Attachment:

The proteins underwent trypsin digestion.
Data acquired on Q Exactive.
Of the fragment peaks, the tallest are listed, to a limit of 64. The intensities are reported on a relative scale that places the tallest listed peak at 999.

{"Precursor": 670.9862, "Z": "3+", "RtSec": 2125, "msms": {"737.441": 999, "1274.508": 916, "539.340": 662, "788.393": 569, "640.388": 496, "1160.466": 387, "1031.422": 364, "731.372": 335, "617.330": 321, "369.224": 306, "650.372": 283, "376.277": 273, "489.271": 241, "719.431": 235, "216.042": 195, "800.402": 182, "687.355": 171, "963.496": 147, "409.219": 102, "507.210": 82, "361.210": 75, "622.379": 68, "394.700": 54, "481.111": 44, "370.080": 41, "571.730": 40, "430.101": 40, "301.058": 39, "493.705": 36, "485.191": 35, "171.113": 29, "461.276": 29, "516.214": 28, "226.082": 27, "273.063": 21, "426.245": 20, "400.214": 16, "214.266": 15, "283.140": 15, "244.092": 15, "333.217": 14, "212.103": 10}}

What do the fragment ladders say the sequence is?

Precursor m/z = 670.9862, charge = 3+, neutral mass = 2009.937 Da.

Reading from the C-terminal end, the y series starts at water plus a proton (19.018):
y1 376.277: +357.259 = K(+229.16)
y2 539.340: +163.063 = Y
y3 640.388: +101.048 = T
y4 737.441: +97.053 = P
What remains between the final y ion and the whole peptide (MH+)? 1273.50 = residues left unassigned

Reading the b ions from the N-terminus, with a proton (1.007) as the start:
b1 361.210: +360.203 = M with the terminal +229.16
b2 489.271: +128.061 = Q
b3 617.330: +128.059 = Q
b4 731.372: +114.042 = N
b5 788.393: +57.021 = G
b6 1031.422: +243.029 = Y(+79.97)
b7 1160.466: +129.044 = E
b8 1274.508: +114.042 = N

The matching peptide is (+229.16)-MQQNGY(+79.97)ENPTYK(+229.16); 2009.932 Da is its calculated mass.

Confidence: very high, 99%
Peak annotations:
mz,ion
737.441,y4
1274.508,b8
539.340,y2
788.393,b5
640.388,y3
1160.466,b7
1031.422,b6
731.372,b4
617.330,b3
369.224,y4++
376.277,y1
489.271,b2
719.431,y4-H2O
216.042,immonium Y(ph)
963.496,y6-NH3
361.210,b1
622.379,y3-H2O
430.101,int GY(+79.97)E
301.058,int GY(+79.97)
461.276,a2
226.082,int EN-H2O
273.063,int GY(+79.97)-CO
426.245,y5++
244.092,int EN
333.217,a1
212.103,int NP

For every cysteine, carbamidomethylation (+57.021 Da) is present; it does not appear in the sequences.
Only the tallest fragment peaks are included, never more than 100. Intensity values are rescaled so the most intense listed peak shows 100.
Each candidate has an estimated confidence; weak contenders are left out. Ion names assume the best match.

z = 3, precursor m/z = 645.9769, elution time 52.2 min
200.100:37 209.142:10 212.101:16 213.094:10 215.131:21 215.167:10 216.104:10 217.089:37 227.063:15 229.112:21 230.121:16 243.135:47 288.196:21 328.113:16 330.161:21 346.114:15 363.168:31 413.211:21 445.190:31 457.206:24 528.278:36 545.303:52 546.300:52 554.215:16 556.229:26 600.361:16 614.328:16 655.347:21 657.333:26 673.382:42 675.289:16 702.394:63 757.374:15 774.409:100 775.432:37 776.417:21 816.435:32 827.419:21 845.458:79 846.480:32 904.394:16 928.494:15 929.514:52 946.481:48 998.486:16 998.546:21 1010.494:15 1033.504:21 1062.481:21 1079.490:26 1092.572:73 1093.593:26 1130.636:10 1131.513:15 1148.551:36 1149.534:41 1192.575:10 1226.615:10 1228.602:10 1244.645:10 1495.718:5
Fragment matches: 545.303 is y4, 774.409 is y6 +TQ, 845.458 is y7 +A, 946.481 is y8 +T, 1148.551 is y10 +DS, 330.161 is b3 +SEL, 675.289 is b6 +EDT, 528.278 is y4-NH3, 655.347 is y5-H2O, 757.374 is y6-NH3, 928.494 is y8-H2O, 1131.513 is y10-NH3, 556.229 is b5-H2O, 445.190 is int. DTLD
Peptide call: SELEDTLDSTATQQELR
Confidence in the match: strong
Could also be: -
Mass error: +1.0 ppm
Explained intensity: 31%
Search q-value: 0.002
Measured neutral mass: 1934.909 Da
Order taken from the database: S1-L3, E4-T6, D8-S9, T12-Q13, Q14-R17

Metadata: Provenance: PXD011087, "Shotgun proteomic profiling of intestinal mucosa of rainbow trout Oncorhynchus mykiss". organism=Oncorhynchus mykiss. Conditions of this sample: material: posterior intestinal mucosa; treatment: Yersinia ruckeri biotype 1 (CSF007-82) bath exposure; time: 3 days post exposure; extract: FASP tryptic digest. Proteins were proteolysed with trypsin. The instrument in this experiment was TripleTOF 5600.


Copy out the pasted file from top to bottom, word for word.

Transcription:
The proteins underwent trypsin digestion.
Data acquired on Q Exactive.
Of the fragment peaks, the tallest are listed, to a limit of 64. The intensities are reported on a relative scale that places the tallest listed peak at 999.

{"Precursor": 670.9862, "Z": "3+", "RtSec": 2125, "msms": {"737.441": 999, "1274.508": 916, "539.340": 662, "788.393": 569, "640.388": 496, "1160.466": 387, "1031.422": 364, "731.372": 335, "617.330": 321, "369.224": 306, "650.372": 283, "376.277": 273, "489.271": 241, "719.431": 235, "216.042": 195, "800.402": 182, "687.355": 171, "963.496": 147, "409.219": 102, "507.210": 82, "361.210": 75, "622.379": 68, "394.700": 54, "481.111": 44, "370.080": 41, "571.730": 40, "430.101": 40, "301.058": 39, "493.705": 36, "485.191": 35, "171.113": 29, "461.276": 29, "516.214": 28, "226.082": 27, "273.063": 21, "426.245": 20, "400.214": 16, "214.266": 15, "283.140": 15, "244.092": 15, "333.217": 14, "212.103": 10}}

What do the fragment ladders say the sequence is?

Precursor m/z = 670.9862, charge = 3+, neutral mass = 2009.937 Da.

Reading from the C-terminal end, the y series starts at water plus a proton (19.018):
y1 376.277: +357.259 = K(+229.16)
y2 539.340: +163.063 = Y
y3 640.388: +101.048 = T
y4 737.441: +97.053 = P
What remains between the final y ion and the whole peptide (MH+)? 1273.50 = residues left unassigned

Reading the b ions from the N-terminus, with a proton (1.007) as the start:
b1 361.210: +360.203 = M with the terminal +229.16
b2 489.271: +128.061 = Q
b3 617.330: +128.059 = Q
b4 731.372: +114.042 = N
b5 788.393: +57.021 = G
b6 1031.422: +243.029 = Y(+79.97)
b7 1160.466: +129.044 = E
b8 1274.508: +114.042 = N

The matching peptide is (+229.16)-MQQNGY(+79.97)ENPTYK(+229.16); 2009.932 Da is its calculated mass.

Confidence: very high, 99%
Peak annotations:
mz,ion
737.441,y4
1274.508,b8
539.340,y2
788.393,b5
640.388,y3
1160.466,b7
1031.422,b6
731.372,b4
617.330,b3
369.224,y4++
376.277,y1
489.271,b2
719.431,y4-H2O
216.042,immonium Y(ph)
963.496,y6-NH3
361.210,b1
622.379,y3-H2O
430.101,int GY(+79.97)E
301.058,int GY(+79.97)
461.276,a2
226.082,int EN-H2O
273.063,int GY(+79.97)-CO
426.245,y5++
244.092,int EN
333.217,a1
212.103,int NP

For every cysteine, carbamidomethylation (+57.021 Da) is present; it does not appear in the sequences.
Only the tallest fragment peaks are included, never more than 100. Intensity values are rescaled so the most intense listed peak shows 100.
Each candidate has an estimated confidence; weak contenders are left out. Ion names assume the best match.

z = 3, precursor m/z = 645.9769, elution time 52.2 min
200.100:37 209.142:10 212.101:16 213.094:10 215.131:21 215.167:10 216.104:10 217.089:37 227.063:15 229.112:21 230.121:16 243.135:47 288.196:21 328.113:16 330.161:21 346.114:15 363.168:31 413.211:21 445.190:31 457.206:24 528.278:36 545.303:52 546.300:52 554.215:16 556.229:26 600.361:16 614.328:16 655.347:21 657.333:26 673.382:42 675.289:16 702.394:63 757.374:15 774.409:100 775.432:37 776.417:21 816.435:32 827.419:21 845.458:79 846.480:32 904.394:16 928.494:15 929.514:52 946.481:48 998.486:16 998.546:21 1010.494:15 1033.504:21 1062.481:21 1079.490:26 1092.572:73 1093.593:26 1130.636:10 1131.513:15 1148.551:36 1149.534:41 1192.575:10 1226.615:10 1228.602:10 1244.645:10 1495.718:5
Fragment matches: 545.303 is y4, 774.409 is y6 +TQ, 845.458 is y7 +A, 946.481 is y8 +T, 1148.551 is y10 +DS, 330.161 is b3 +SEL, 675.289 is b6 +EDT, 528.278 is y4-NH3, 655.347 is y5-H2O, 757.374 is y6-NH3, 928.494 is y8-H2O, 1131.513 is y10-NH3, 556.229 is b5-H2O, 445.190 is int. DTLD
Peptide call: SELEDTLDSTATQQELR
Confidence in the match: strong
Could also be: -
Mass error: +1.0 ppm
Explained intensity: 31%
Search q-value: 0.002
Measured neutral mass: 1934.909 Da
Order taken from the database: S1-L3, E4-T6, D8-S9, T12-Q13, Q14-R17

Metadata: Provenance: PXD011087, "Shotgun proteomic profiling of intestinal mucosa of rainbow trout Oncorhynchus mykiss". organism=Oncorhynchus mykiss. Conditions of this sample: material: posterior intestinal mucosa; treatment: Yersinia ruckeri biotype 1 (CSF007-82) bath exposure; time: 3 days post exposure; extract: FASP tryptic digest. Proteins were proteolysed with trypsin. The instrument in this experiment was TripleTOF 5600.